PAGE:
The Uber-ization of carpooling
▶ Startups are pushing long-range sharing with discounts ▶ “It’s no longer weird to get in the car with a stranger”
Americans don’t carpool. The proportion of U.S. commuters whoho share rides peaked at about 20 percentercent in the 1970s, and it’s less than half that today. In Europe, carpooling app Blablacar is worth $1.5 billion. In the U.S., where gas is much cheaper, nobody’s created a breakout app that matches drivers with riders for long trips. The last serious effort, a service called Zimride aimed att college students, came about a decade ago. Its founders eventually put the idea aside to start Lyft, which along with Uber has made people more comfortable with digital ride hailing.
In the past year, several startups have arisen to give carpooling a fresh
chance. “It’s no longer weird to get in the car with a stranger,” says Jonathan Sadow. “If Zimride had started in 2014 instead of in 2007, it would have been wildly successful.”
Sadow and his brother, Robert, co-founded Scoop, a year-old San Francisco company that’s struck partnerships with big Bay Area employers that don’t have great public transit access, including Kaiser Permanente and Cisco Systems. Hovee, also in San Francisco, matches carpoolers who are connected through social media. Ride, co-founded by Uber’s first chief technology officer, runs its national service out of New York and Philadelphia. And Google subsidiary Waze is testing a carpooling service in Israel.
It’s become a lot easier for these services to sign up and track the critical masses of users they need, says Julie Ask, an analyst at researcher Forrester. Says Ann Fandozzi, chief executive officer of Ride: “The technology is finally at a place where people can connect the dots.”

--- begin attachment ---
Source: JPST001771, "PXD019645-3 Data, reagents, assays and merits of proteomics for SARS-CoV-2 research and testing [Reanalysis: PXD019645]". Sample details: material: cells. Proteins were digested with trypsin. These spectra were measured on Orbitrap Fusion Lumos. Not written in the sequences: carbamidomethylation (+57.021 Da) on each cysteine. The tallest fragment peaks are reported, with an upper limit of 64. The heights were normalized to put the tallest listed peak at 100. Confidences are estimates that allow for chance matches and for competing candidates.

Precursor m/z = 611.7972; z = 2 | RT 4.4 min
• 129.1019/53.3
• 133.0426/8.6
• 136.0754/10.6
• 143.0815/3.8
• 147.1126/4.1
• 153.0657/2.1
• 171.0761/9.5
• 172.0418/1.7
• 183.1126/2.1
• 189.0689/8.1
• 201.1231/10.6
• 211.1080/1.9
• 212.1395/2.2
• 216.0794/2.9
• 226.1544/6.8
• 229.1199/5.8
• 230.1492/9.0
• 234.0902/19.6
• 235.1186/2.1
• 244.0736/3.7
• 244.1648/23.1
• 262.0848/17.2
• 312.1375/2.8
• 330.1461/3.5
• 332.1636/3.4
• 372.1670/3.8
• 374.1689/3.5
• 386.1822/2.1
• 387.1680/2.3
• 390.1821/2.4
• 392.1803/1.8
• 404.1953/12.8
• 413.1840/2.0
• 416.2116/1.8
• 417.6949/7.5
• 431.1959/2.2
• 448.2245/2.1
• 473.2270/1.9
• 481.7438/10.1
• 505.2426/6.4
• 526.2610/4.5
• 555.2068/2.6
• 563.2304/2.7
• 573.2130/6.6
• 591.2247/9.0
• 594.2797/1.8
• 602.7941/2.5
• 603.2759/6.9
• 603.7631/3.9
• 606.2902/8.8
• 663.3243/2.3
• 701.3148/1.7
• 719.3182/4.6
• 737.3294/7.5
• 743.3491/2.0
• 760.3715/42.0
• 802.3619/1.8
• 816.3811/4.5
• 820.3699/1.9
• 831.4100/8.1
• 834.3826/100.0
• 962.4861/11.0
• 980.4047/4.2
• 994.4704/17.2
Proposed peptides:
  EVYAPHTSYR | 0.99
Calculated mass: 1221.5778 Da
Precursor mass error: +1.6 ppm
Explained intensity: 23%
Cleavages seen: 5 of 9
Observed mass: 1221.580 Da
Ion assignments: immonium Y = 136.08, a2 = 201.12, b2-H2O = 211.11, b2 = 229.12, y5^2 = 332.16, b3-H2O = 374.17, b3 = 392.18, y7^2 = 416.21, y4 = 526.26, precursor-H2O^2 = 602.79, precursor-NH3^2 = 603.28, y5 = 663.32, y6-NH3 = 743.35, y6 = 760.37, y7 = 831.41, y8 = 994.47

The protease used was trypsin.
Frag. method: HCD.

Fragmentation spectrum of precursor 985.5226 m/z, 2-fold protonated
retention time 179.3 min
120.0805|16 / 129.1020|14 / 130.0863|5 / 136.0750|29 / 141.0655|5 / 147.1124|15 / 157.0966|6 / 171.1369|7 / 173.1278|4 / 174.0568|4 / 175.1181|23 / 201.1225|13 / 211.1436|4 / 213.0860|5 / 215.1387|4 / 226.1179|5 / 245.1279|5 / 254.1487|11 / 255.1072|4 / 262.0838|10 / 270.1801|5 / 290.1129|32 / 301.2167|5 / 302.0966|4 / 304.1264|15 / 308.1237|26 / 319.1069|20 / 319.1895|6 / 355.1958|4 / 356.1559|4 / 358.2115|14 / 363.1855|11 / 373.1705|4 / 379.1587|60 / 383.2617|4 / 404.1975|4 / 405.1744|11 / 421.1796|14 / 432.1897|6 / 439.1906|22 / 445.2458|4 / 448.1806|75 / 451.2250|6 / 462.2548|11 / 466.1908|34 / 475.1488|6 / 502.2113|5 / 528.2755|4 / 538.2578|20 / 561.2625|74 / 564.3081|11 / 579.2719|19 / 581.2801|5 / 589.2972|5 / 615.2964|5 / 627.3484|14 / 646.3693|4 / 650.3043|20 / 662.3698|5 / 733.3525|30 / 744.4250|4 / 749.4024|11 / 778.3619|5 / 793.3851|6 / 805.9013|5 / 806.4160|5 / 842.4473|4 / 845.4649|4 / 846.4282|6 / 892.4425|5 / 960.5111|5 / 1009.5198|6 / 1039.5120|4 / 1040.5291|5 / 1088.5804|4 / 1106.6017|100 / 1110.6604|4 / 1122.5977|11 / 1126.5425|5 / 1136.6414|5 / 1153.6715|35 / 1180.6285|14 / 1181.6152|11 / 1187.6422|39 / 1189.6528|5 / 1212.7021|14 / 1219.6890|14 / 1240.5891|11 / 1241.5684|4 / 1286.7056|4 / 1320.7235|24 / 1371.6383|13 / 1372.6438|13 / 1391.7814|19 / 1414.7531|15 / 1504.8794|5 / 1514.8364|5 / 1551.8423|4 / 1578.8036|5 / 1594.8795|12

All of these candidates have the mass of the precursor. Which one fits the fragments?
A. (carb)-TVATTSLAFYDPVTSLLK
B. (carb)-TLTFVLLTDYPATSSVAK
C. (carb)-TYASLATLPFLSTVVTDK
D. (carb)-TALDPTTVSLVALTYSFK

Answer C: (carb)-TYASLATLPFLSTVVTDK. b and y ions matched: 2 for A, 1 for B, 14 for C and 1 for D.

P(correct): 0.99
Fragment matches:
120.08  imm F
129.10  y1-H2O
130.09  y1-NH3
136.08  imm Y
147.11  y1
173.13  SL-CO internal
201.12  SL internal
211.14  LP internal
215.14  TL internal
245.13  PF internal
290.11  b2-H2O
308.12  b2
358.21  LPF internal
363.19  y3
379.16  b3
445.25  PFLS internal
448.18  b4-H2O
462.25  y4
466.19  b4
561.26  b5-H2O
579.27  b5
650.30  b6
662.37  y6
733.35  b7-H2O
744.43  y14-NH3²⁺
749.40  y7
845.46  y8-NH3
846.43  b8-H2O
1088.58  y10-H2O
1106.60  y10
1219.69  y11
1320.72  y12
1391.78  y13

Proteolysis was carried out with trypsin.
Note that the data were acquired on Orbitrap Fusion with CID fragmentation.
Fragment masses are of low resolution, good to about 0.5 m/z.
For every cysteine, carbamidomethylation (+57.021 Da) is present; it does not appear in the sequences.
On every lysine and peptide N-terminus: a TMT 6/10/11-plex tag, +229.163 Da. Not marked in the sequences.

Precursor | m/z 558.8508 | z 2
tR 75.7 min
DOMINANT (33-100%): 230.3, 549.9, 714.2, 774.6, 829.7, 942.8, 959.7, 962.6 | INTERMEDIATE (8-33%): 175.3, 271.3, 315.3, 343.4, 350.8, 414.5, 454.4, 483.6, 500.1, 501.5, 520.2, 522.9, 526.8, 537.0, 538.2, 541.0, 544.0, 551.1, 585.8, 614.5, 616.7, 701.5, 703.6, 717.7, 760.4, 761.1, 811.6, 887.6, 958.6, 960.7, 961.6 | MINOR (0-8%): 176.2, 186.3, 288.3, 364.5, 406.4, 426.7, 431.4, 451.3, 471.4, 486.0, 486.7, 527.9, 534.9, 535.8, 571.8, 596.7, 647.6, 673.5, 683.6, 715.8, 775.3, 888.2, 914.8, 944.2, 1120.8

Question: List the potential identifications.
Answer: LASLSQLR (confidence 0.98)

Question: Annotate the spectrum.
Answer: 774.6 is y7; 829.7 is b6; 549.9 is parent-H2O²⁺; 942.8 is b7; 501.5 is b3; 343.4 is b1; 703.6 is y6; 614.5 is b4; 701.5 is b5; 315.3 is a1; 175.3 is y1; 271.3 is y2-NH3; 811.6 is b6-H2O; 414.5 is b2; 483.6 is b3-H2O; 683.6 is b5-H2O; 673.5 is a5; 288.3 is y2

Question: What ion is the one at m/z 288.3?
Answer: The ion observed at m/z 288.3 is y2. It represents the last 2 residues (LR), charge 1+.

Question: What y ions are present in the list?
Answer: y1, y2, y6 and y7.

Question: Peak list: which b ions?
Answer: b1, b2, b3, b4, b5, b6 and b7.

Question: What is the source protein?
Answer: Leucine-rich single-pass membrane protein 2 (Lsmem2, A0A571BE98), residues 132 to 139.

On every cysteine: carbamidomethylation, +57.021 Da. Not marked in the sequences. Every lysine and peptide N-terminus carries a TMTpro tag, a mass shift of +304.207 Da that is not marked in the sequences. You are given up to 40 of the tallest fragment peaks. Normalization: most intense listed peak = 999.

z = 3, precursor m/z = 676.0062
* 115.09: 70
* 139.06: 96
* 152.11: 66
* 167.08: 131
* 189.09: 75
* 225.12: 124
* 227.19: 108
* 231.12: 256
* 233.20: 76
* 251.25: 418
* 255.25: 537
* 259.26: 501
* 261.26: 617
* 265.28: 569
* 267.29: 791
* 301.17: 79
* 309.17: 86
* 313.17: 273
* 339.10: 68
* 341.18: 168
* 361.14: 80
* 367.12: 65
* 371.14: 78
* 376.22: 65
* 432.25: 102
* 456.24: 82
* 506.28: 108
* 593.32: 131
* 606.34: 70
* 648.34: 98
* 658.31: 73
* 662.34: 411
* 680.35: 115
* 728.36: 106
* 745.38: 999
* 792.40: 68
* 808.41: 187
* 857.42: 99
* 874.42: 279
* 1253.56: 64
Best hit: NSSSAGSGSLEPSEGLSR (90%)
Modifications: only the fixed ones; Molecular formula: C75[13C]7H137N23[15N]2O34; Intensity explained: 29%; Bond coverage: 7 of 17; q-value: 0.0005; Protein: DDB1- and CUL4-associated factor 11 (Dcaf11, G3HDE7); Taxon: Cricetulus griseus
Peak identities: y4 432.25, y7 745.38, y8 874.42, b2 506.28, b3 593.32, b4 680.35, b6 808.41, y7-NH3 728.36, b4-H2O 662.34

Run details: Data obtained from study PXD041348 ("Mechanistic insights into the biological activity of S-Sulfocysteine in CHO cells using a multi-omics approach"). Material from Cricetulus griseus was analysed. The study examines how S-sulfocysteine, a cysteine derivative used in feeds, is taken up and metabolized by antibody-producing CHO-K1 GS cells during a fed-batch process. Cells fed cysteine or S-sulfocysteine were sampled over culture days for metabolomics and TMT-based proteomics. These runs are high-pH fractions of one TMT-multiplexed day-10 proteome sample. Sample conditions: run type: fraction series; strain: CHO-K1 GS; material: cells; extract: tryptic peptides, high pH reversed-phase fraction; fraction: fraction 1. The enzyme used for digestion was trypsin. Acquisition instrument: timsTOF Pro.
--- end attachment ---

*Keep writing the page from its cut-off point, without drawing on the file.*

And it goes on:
Apps can help resolve many of the problems with carpooling, says Susan Shaheen, co-director of the Transportation Sustainability Research Center at the University of California at Berkeley. Among other things, they can remove much of the planning and all the cash transactions. Scoop users schedule rides ahead of time (9 p.m. or earlier for the following morning; 3:30 p.m. or earlier for the coming evening), and pay one another via phone based on the app’s distance rates. A 40-mile trip from San Francisco to Pleasanton runs $8. Scoop takes a $1 commission per ride (typically about 17 percent). Its rival rivals generally charge 10 percent to 15 percent. The Sadows say their app facilitates about 1 10,000 rides a month, with the a average user setting up four to fi five one-way trips per week. The c company’s total venture funding is in the low seven figures. Ride de declined to share ridership and fu funding numbers. Hovee didn’t respond to a request for comment.
The big challenge for these businesses will be ensuring drivers arrive as promised, says Paul Steinberg, cofounder of carpooling service Carma. “If you pay a driver to show up, then it works, it’s great,” he says. “But carpooling is the only mode of transport that’s a two-way negotiation, where a driver can change their mind at the last minute and it breaks down the whole system.”
Like the fresh crop of startups, Carma, founded in Cork, Ireland, in 2009, began by making deals with big employers such as Microsoft and the American Automobile Association. Eventually, Steinberg says, the company joined with government transit agencies—marketing to people who use electronic toll systems—and now sets up 7,500 carpools in the eight-county Bay Area every week. App design isn’t the biggest factor, Steinberg says: “People aren’t idiots. They do what’s easiest and cheap. And driving alone has always been and continues to be a very easy and cheap solution.”
Scoop is betting that Kaiser Permanente and Cisco carpoolers will form bonds that stretch beyond saving on cabs or gas. Ramesh Botapati, a product manager at Cisco, says he uses the service four days a week and has befriended the colleague who drives the half-hour to their North San Jose campus while they chat about investing and their daughters. But, he says, he’s only paying $1 a ride and might not use Scoop as often if Cisco stops subsidizing it. “Right now,” he says, “it’s a false economy.”
The bottom line Startups such as Scoop are giving the U.S. a shot at relatively easy carpooling. It’s unclear whether Americans will take to it.